CFB Esquimalt will be the host of Operation: This IS You! an initiative from Achieve Anything, a mainland-based organization dedicated to inspiring future female leaders in the fields of aviation, aerospace, marine and defence. (Submitted)

CFB Esquimalt will be the host of Operation: This IS You! an initiative from Achieve Anything, a mainland-based organization dedicated to inspiring future female leaders in the fields of aviation, aerospace, marine and defence. (Submitted)

‘Achieve Anything’ : Women and girls get hands-on learning at CFB Esquimalt

Day sail on a warship will open up fields of marine, defence and engineering to inspire females

You can be anything you set your mind to – that’s what we were all told as children. But what if that mind isn’t peppered with all the world has to offer, because you’re a girl?

Pilot Kirsten Brazier, president of the Achieve Anything Foundation is changing that with her gender diversity initiative, aimed at bringing the fields of aviation, aerospace, marine and defence to girls and women of all ages.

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“For most girls and women, this isn’t on their radar,” Brazier says. “They don’t realize how cool it would be to be on a warship until they get there. It’s hard for them to imagine things they’ve never seen and heard of.”

Part of the foundation’s work is Operation: This IS You! which began in October 2017 and has since worked with the Canadian Coast Guard, Vancouver Police and at the Vancouver Airport to bring women and girls on site for a day of hands-on learning to inspire careers in fields still heavily dominated by men.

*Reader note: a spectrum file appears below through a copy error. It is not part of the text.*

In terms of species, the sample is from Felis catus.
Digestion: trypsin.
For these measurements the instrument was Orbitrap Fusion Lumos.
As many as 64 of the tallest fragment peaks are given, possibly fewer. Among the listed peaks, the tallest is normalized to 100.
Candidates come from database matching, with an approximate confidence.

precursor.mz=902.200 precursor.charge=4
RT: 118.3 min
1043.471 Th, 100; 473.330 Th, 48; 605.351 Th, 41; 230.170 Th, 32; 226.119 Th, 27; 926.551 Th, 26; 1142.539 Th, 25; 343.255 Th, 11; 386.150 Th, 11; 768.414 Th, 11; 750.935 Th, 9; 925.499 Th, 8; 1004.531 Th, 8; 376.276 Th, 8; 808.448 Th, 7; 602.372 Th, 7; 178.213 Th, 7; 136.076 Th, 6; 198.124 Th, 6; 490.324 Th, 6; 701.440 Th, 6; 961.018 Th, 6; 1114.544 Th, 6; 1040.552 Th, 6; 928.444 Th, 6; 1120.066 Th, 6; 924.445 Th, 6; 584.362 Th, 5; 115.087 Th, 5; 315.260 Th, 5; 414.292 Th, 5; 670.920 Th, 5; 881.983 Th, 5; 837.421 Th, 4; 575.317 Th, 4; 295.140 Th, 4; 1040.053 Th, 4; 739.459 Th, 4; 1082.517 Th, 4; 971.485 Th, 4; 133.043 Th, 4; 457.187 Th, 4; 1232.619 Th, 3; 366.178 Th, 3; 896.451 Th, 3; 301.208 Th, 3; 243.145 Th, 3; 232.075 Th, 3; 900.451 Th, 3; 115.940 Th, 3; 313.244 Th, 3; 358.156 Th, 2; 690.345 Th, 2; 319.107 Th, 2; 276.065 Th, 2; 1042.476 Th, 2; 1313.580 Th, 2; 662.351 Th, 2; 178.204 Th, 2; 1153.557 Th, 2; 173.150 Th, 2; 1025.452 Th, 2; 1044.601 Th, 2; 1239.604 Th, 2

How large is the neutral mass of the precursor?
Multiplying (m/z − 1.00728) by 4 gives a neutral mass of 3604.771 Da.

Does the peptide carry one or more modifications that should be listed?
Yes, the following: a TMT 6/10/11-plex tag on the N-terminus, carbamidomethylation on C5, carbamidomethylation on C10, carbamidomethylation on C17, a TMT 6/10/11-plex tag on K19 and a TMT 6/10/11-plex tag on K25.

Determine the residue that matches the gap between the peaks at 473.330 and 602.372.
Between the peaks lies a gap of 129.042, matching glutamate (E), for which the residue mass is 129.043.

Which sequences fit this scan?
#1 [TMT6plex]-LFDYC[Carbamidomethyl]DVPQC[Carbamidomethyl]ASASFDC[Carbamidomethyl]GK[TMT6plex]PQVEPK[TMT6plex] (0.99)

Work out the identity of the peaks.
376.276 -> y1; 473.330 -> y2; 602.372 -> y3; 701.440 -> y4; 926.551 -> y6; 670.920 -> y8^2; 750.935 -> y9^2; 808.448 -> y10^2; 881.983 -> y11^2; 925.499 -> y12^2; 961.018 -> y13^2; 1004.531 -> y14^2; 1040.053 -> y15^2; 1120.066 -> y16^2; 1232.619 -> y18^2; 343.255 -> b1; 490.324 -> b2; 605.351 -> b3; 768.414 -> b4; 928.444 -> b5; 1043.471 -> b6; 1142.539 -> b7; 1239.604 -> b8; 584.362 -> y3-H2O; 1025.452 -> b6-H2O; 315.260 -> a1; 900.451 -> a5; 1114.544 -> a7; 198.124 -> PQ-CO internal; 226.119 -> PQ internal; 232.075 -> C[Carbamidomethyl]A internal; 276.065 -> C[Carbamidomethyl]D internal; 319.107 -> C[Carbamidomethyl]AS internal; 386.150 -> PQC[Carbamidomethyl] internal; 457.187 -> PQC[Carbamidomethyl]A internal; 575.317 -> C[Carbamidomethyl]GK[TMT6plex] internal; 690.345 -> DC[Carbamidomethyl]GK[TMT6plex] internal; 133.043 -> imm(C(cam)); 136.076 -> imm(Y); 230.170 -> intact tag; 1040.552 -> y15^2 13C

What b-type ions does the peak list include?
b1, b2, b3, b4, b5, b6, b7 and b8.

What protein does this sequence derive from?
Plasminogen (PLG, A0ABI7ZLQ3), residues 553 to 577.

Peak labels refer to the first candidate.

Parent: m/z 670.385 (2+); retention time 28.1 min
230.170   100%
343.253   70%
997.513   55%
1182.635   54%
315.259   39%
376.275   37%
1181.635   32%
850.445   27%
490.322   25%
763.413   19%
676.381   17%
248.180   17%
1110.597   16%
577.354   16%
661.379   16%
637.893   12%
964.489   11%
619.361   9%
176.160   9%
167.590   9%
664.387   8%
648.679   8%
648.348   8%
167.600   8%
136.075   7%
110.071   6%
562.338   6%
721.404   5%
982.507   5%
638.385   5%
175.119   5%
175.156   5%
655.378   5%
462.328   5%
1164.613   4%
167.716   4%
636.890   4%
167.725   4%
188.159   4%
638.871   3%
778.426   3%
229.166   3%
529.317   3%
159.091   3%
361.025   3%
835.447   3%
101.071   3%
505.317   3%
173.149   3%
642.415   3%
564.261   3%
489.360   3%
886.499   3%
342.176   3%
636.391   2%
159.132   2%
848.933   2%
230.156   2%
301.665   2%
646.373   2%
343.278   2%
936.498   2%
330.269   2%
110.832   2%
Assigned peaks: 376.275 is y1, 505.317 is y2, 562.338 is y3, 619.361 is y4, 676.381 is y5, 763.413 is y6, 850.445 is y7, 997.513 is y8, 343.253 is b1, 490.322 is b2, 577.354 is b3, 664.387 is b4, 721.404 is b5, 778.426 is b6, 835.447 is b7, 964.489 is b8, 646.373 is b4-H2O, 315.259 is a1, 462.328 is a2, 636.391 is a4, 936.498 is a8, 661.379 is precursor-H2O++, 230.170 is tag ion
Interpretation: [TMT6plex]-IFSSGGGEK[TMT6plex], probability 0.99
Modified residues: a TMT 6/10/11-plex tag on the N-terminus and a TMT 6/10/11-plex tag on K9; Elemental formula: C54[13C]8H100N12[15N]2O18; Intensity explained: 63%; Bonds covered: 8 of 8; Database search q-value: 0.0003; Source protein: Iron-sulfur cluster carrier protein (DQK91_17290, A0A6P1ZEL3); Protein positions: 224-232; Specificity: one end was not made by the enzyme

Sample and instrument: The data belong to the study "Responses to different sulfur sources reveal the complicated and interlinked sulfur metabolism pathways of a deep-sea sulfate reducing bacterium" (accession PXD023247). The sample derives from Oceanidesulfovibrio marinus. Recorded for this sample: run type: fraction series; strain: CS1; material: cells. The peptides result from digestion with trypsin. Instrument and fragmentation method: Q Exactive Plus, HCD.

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Operation: This IS You! sets sail on a warship from CFB Esquimalt, Oct. 20. The day includes a search and rescue with the Air Force’s brand new Sikorsky CH-148 Cyclone helicopter, followed by tours of ship duty stations, crew quarters and operational equipment, ship firefighting simulation, and a demonstration of the warship’s manoeuvring capabilities.

The Canadian Forces is a large organization rooted in tradition, but they’re trying to change, says Brazier, who estimates the number of women stationed on warships is roughly 15 per cent.

“The objective is to put them out in the field with tools in their hands,” she says, adding if they don’t come away ignited to join the navy, they will still have learned about other occupations like firefighting, medics, navigation engineering. “Jobs that are on boats, but not necessarily in the navy.”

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For those interested, the trans-inclusive free program is open to women and girls 12 years or older. To apply, visit and answer a few preliminary questions.

For Brazier, a successful venture isn’t when the day ends with future recruits, but just providing the opportunity for women and girls to see what’s out there and to imagine themselves in an exciting and challenging role.

“You need to actually give these girls and women taste of what they might experience to actually get them interested,” she says. “A woman in uniform doesn’t mean anything if she’s not standing beside her ship or her aircraft.”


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